Chinese Court Authorizes Crypto Trading But Only as Virtual Assets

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In the court's ruling: “According to real administrative regulations and cases, our country only denies the monetary attributes of virtual currency and prohibits its circulation as currency, but the virtual currency itself is a virtual property protected by the law.”

A Chinese court has ruled that its locals may continue to trade cryptocurrencies, notwithstanding the nation's ban on services related to digital assets. 

Interestingly, China has banned cryptocurrency trading since 2013 and has repeatedly extended the ban since then, citing a risk to the stability of the financial system.

According to the Beijing Number One Intermediate People's Court, interested investors may only trade cryptocurrencies, which should be regarded as virtual assets rather than as a form of legal tender.

The decision was reached in a case involving a Litecoin (LTC) loan with the promise of receiving interest payments in digital currencies. According to the case specifics, Zhai Wenjie lent his friend Ding Hao 50,000 Litecoin in 2015. Zhai Wenjie claims Ding Hao promised to pay 1,000 Litecoin in interest each month, a claim the defendant refuted.

The presiding judge noted that Litecoin could not be treated as a currency and acknowledged the current Chinese ban on cryptocurrency trading. The court stated that the crypto is not backed by any legal or financial frameworks and is not issued by a monetary authority.

Surprisingly, the court took Litecoin into consideration despite the country's laws governing such assets and the current ban on Bitcoin (BTC).

The judge in the case cited the absence of laws prohibiting the perception of Litecoin as a legal asset. As a result, the judge ordered the defendant to return the Litecoin after finding that the complainant had provided evidence proving the defendant had borrowed the cryptocurrency.

The court ruled that:

“According to real administrative regulations and cases, our country only denies the monetary attributes of virtual currency and prohibits its circulation as currency, but the virtual currency itself is a virtual property protected by the law.”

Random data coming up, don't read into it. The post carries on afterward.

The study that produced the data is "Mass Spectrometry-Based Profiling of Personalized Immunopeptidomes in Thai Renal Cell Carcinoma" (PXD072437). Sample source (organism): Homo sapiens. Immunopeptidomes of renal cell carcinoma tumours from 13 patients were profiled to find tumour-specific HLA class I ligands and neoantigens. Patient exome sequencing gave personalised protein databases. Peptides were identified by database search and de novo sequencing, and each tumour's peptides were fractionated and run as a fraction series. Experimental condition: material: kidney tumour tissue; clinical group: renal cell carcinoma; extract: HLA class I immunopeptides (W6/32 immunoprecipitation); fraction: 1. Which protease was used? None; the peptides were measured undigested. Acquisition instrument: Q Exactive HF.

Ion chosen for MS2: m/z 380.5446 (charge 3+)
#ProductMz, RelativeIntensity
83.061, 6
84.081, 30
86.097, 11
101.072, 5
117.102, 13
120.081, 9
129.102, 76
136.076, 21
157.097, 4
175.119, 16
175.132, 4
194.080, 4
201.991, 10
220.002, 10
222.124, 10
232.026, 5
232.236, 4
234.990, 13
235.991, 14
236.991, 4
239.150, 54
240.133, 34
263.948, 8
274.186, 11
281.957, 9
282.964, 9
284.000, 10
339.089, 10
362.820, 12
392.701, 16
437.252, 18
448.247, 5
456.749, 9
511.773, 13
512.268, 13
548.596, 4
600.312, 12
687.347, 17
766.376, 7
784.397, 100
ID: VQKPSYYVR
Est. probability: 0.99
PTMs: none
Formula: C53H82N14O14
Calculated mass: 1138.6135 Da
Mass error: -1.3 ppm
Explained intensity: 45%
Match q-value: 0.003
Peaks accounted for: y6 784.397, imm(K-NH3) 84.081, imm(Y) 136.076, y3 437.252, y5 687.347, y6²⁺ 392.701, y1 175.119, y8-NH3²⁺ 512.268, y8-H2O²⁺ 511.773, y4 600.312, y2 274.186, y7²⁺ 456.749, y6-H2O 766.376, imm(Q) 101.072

It is important to note that various Chinese regional courts have delivered varying rulings regarding the handling and trading of digital assets. As reported by Finbold in May, for instance,  the  Shanghai High People’s Court ruled that Bitcoin has a ‘certain economic value’ and is protected by the country’s laws. 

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Written by
Chiagoziem Bede Ikwueze

In the court's ruling: “According to real administrative regulations and cases, our country only denies the monetary attributes of virtual currency and prohibits its circulation as currency, but the virtual currency itself is a virtual property protected by the law.”

A Chinese court has ruled that its locals may continue to trade cryptocurrencies, notwithstanding the nation's ban on services related to digital assets. 

Interestingly, China has banned cryptocurrency trading since 2013 and has repeatedly extended the ban since then, citing a risk to the stability of the financial system.

According to the Beijing Number One Intermediate People's Court, interested investors may only trade cryptocurrencies, which should be regarded as virtual assets rather than as a form of legal tender.

The decision was reached in a case involving a Litecoin (LTC) loan with the promise of receiving interest payments in digital currencies. According to the case specifics, Zhai Wenjie lent his friend Ding Hao 50,000 Litecoin in 2015. Zhai Wenjie claims Ding Hao promised to pay 1,000 Litecoin in interest each month, a claim the defendant refuted.

The presiding judge noted that Litecoin could not be treated as a currency and acknowledged the current Chinese ban on cryptocurrency trading. The court stated that the crypto is not backed by any legal or financial frameworks and is not issued by a monetary authority.

Surprisingly, the court took Litecoin into consideration despite the country's laws governing such assets and the current ban on Bitcoin (BTC).

The judge in the case cited the absence of laws prohibiting the perception of Litecoin as a legal asset. As a result, the judge ordered the defendant to return the Litecoin after finding that the complainant had provided evidence proving the defendant had borrowed the cryptocurrency.

The court ruled that:

“According to real administrative regulations and cases, our country only denies the monetary attributes of virtual currency and prohibits its circulation as currency, but the virtual currency itself is a virtual property protected by the law.”  

It is important to note that various Chinese regional courts have delivered varying rulings regarding the handling and trading of digital assets. As reported by Finbold in May, for instance,  the  Shanghai High People’s Court ruled that Bitcoin has a ‘certain economic value’ and is protected by the country’s laws. 

We're glad you read to this point!

Every week, we publish an email newsletter highlighting all the juicy stories we covered in the crypto space, bringing all the major happenings to your doorstep.

So, if you want to have top stories delivered to your email inbox every week, subscribe to our newsletter!

Written by
Chiagoziem Bede Ikwueze